The First Indochina War starts.
The First Indochina War began in French Indochina on 19 December 1946, and lasted until 20 July 1954. Fighting between French forces and their Vi?t Minh opponents in the south dated from September 1945. The conflict pitted a range of forces, including the French Union’s French Far East Expeditionary Corps, led by France and supported by B?o ??i’s Vietnamese National Army against the Vi?t Minh, led by Ho Chi Minh and the People’s Army of Vietnam led by Võ Nguyên Giáp. Most of the fighting took place in Tonkin in northern Vietnam, although the conflict engulfed the entire country and also extended into the neighboring French Indochina protectorates of Laos and Cambodia.
At the Potsdam Conference in July 1945, the Combined Chiefs of Staff decided that Indochina south of latitude 16° north was to be included in the Southeast Asia Command under British Admiral Mountbatten. Japanese forces located south of that line surrendered to him and those to the north surrendered to Generalissimo Chiang Kai-shek. In September 1945, Chinese forces entered Tonkin, and a small British task force landed at Saigon. The Chinese accepted the Vietnamese government under Ho Chi Minh, then in power in Hanoi. The British refused to do likewise in Saigon, and deferred to the French there from the outset, against the ostensible support of the Vi?t Minh authorities by American OSS representatives. On V-J Day, September 2, Ho Chi Minh had proclaimed in Hanoi the establishment of the Democratic Republic of Vietnam. The DRV ruled as the only civil government in all of Vietnam for a period of about 20 days, after the abdication of Emperor B?o ??i, who had governed under Japanese rule. On 23 September 1945, with the knowledge of the British commander in Saigon, French forces overthrew the local DRV government, and declared French authority restored in Cochinchina. Guerrilla warfare began around Saigon immediately, but the French gradually retook control of the South and North of Indochina. Hô Chi Minh agreed to negotiate the future status of Vietnam, but the talks, held in France, failed to produce a solution. After over one year of latent conflict, all-out war broke out in December 1946 between French and Vi?t Minh forces as Hô and his government went underground. The French tried to stabilize Indochina by reorganizing it as a Federation of Associated States. In 1949, they put former Emperor B?o ??i back in power, as the ruler of a newly established State of Vietnam.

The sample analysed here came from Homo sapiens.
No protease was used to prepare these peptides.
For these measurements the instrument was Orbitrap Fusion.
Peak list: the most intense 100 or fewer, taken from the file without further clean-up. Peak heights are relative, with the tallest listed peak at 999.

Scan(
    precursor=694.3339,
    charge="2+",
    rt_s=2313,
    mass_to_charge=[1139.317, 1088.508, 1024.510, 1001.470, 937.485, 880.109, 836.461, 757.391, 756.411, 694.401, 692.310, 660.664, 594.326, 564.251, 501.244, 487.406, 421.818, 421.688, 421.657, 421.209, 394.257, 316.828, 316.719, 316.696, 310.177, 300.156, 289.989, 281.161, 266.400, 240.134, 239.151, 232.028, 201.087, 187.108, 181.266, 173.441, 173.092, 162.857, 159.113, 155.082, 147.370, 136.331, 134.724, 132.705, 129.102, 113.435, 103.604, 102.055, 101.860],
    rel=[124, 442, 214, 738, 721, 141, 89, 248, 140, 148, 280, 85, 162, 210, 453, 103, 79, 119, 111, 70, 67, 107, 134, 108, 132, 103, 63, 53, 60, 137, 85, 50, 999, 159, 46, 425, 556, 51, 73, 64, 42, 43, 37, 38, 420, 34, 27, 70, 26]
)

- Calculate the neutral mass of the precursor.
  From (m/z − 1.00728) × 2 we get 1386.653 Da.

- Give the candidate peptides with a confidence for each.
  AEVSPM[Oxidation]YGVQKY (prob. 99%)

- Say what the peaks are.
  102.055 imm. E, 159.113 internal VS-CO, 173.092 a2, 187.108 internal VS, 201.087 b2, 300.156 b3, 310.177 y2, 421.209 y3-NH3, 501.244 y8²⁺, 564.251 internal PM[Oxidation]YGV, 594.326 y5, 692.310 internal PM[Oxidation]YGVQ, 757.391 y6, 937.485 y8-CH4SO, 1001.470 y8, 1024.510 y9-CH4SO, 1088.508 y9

The first few years of the war involved a low-level rural insurgency against the French. In 1949 the conflict turned into a conventional war between two armies equipped with modern weapons supplied by the United States, China and the Soviet Union. French Union forces included colonial troops from the whole former empire Moroccan, Algerian, Tunisian, Laotian, Cambodian, and Vietnamese ethnic minorities, French professional troops and units of the French Foreign Legion. The use of metropolitan recruits was forbidden by the government to prevent the war from becoming even more unpopular at home. It was called the “dirty war” by leftists in France.
The strategy of pushing the Vi?t Minh into attacking well-defended bases in remote parts of the country at the end of their logistical trails was validated at the Battle of Nà S?n. However, this base was relatively weak because of a lack of concrete and steel. French efforts were made more difficult due to the limited usefulness of armored tanks in a jungle environment, lack of strong air forces for air cover and carpet bombing, and use of foreign recruits from other French colonies. Võ Nguyên Giáp, however, used efficient and novel tactics of direct fire artillery, convoy ambushes and massed anti-aircraft guns to impede land and air supply deliveries together with a strategy based on recruiting a sizable regular army facilitated by wide popular support, a guerrilla warfare doctrine and instruction developed in China, and the use of simple and reliable war material provided by the Soviet Union. This combination proved fatal for the bases’ defenses, culminating in a decisive French defeat at the Battle of Dien Bien Phu.
At the International Geneva Conference on July 21, 1954, the new socialist French government and the Vi?t Minh made an agreement that was denounced by the State of Vietnam and by the United States, but which effectively gave the Vi?t Minh control of North Vietnam above the 17th parallel. The south continued under B?o ??i. A year later, B?o ??i would be deposed by his prime minister, Ngô ?ình Di?m, creating the Republic of Vietnam. Soon an insurgency, backed by the north, developed against Di?m’s government. The conflict gradually escalated into the Vietnam War/American War also known as the Second Indochina War.